On Monday 15th June, non-essential shops and many other businesses in the UK are free to open their doors for the first time in three months. This is the surest sign yet that lockdown is easing, but we are far from normality (whatever that now means).
Many of these shops and businesses are showing great ingenuity in terms of how they have adapted, something I will return to later.
Conditions remain tough for most businesses. Those lucky enough to have continued operations are likely to be employing various technologies such as Teams, Zoom, etc. to support remote working.
A recent article in Harvard Business Review (HBR) talks about a new phenomenon, ‘Zoom Fatigue’.
Essentially, HBR cites that the intensity of concentrating on a screen, instead of physical meetings, looking and listening for nuances, clues, and information is far more demanding than usual. Combine this with going from virtual meeting to meeting, rather than ad-hoc conversations over a coffee, and you have a recipe for considerable human stress.
Planning for the future
With this in mind, we all have a responsibility to plan for the future and find that right balance, which is sustainable, profitable and safe. In the short term, we will survive by taking regular breaks, keeping meetings to the point, and occasionally switching to the phone.
In the longer term, we are all used to weighing up and balancing commercial risk with commercial cost. But now, more than ever, we need to consider personal risk versus personal cost.
As I said earlier, the opening presents a critical moment for many businesses. It is the time when many will survive – or thrive, or even fail. As they reopen, business leaders will need to quickly recover profit while balancing those human needs. There are many considerations which range from issuing PPE to staff, providing safety screens and social distancing; to the innovative use of technology provided by security businesses such as ours, which can deliver additional value beyond security.
Unfortunately, as we see in the news, some have come down firmly on the side of profit, not people, as shown by the Birmingham man arrested this week for selling fake virus test kits on the dark web. Others are mis-selling technology that could indeed make the return to work possible and safer, but only in concert with other technologies, correctly specified, correctly installed and correctly maintained.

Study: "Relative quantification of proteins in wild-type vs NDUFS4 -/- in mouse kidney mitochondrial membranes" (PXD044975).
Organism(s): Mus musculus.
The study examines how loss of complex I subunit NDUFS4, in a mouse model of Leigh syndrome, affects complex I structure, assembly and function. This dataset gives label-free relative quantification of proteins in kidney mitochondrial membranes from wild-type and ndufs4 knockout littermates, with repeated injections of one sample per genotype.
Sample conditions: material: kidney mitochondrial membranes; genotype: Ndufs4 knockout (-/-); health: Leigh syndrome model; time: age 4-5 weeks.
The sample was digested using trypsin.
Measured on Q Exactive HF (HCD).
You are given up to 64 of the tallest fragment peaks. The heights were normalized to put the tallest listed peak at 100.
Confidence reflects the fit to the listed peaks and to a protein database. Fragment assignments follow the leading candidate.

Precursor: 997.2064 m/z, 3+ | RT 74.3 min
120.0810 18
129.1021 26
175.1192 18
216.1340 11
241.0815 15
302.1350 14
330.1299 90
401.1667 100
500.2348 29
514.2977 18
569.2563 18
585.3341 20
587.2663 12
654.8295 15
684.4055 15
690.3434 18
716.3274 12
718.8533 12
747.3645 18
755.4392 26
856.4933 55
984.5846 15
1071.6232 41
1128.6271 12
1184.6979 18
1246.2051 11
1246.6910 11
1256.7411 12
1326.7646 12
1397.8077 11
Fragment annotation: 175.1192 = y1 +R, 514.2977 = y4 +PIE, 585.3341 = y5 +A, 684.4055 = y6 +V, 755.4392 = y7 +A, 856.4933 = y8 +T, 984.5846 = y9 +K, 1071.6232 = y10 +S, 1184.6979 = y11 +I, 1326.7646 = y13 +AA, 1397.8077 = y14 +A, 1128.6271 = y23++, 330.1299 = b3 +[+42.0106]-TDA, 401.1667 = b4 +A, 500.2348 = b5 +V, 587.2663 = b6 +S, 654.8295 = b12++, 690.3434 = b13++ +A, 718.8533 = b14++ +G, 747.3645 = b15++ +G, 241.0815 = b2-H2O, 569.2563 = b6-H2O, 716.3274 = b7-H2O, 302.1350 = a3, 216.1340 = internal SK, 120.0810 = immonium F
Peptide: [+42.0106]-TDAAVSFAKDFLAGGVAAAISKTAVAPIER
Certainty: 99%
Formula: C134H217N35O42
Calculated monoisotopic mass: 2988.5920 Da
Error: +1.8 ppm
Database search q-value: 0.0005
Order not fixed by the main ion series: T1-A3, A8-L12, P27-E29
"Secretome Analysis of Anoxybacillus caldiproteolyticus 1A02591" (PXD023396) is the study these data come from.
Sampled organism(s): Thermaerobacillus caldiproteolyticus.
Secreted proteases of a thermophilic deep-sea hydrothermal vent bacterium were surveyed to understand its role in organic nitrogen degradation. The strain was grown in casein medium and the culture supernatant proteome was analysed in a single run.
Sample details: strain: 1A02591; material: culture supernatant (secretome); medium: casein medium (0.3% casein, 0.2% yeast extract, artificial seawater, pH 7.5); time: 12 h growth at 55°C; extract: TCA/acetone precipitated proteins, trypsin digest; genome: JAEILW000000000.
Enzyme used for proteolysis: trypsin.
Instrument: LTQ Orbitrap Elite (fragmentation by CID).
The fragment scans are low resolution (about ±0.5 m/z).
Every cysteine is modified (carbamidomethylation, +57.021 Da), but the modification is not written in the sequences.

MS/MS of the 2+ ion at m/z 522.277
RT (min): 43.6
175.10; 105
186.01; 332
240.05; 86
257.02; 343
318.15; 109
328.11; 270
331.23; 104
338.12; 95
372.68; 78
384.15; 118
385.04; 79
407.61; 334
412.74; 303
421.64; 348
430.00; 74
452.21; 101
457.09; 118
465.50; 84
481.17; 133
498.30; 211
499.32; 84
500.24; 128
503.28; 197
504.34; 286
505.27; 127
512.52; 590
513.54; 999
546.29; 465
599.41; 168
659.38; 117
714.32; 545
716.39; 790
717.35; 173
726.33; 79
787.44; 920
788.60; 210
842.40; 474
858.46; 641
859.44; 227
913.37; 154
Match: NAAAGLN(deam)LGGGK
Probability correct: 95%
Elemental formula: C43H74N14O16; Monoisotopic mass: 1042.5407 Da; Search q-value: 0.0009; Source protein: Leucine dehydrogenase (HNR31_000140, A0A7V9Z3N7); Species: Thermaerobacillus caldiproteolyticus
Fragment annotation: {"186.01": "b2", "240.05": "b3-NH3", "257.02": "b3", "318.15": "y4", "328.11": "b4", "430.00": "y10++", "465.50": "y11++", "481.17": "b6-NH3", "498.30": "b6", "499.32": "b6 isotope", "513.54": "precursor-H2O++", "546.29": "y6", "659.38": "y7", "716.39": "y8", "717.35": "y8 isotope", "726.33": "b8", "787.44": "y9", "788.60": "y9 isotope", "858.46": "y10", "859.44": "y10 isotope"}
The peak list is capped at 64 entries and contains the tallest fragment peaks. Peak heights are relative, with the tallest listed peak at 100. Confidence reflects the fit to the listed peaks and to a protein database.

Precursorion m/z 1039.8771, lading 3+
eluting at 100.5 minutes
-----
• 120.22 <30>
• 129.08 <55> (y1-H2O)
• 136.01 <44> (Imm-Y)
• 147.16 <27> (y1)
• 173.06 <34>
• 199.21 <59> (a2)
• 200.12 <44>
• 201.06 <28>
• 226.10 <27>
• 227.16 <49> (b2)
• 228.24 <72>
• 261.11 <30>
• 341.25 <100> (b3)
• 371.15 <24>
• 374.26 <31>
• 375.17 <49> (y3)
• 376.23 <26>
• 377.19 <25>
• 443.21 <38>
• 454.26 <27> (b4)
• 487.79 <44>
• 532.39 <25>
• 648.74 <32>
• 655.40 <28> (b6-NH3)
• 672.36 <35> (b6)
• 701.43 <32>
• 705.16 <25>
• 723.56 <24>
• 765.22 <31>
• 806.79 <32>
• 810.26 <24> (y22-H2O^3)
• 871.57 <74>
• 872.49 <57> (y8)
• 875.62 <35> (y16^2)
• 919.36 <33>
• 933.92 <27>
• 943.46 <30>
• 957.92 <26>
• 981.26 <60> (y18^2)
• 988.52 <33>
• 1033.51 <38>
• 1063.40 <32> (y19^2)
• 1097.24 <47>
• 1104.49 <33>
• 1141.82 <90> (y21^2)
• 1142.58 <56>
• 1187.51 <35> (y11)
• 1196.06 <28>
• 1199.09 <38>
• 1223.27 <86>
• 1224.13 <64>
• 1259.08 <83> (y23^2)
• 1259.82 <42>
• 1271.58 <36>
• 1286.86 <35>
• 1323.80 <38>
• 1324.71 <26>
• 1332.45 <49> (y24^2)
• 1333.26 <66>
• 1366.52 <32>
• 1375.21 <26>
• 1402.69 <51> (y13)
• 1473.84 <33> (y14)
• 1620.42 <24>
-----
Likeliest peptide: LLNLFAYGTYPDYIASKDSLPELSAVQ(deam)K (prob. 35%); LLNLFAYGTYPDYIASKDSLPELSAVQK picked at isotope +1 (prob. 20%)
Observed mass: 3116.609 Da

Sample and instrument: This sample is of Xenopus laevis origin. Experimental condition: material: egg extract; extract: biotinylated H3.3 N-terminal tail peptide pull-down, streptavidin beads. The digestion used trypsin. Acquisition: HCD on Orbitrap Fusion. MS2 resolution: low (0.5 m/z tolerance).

Doing the right thing
This is why it’s vital that businesses manage the return to normality with integrity and purpose. For many industries, this will be particularly difficult – perhaps nowhere more than in the hospitality sector.
The British Beer and Pub Association estimates that implementing a two-metre social distancing policy will mean only a third of the UK’s 67,000 pubs can open, with up to two thirds at risk of failure. At a reduced distance of one metre – something the association is campaigning for – at least two-thirds of pubs could open. Bear in mind that this is a £23bn industry that employs 90,000 people and is currently burning through £100m a month!
As the All Party Parliamentary Group for Hospitality and Tourism noted in a recent report, “For businesses, it is imperative to get the reopening process right.” John Lewis is a good example of adaptation, integrity, purpose and planning to ensure its stores are safe for customers when they reopen today. Plexiglas screens surround checkouts, social-distancing reminders are placed every few metres and fitting rooms closed. Make-up demonstrations are not permitted, while pop-socks allow customers to try on shoes safely. They even provide disposable covers for customers who wish to try beds and pillows.
As our recovery evolves, the rules will change, the measures will change, and we will all need to keep up. For example, in a restaurant or pub situation, adaptive learning technologies such as Artificial Intelligence within video analytics could, for instance, recognise the difference between a family group sat in close proximity at a table, and disparate individuals standing too close, for too long.
A new world
It’s true that, while much retail activity has moved online over the past few months, people still want to test, touch and feel items such as pillows in John Lewis. And while those Zoom meetings have saved us during the pandemic and offer potential efficiency and travel savings in the future, they can also be tiring and will never 100% replace physical meetings or phone calls.
I have no doubt the shift in the adoption of technology will continue to increase. The last few months have seen an acceleration from the physical to the online or virtual, but going forward, we will need to balance these two worlds carefully. Whether you are a security business, a commercial business, retailer, pub owner, or other organisation, finding new innovative ways to grow ethically, productively, safely and efficiently will be essential to sustainable profit.
In light of this, when we look at answering security risk and threats, we must consider what value beyond security we can provide. How do we integrate and combine with other technology to deliver insight which helps improve their business, reduces their risks, and improves productivity in a changing world? We need to listen more intently to understand customer challenges and widen our scope.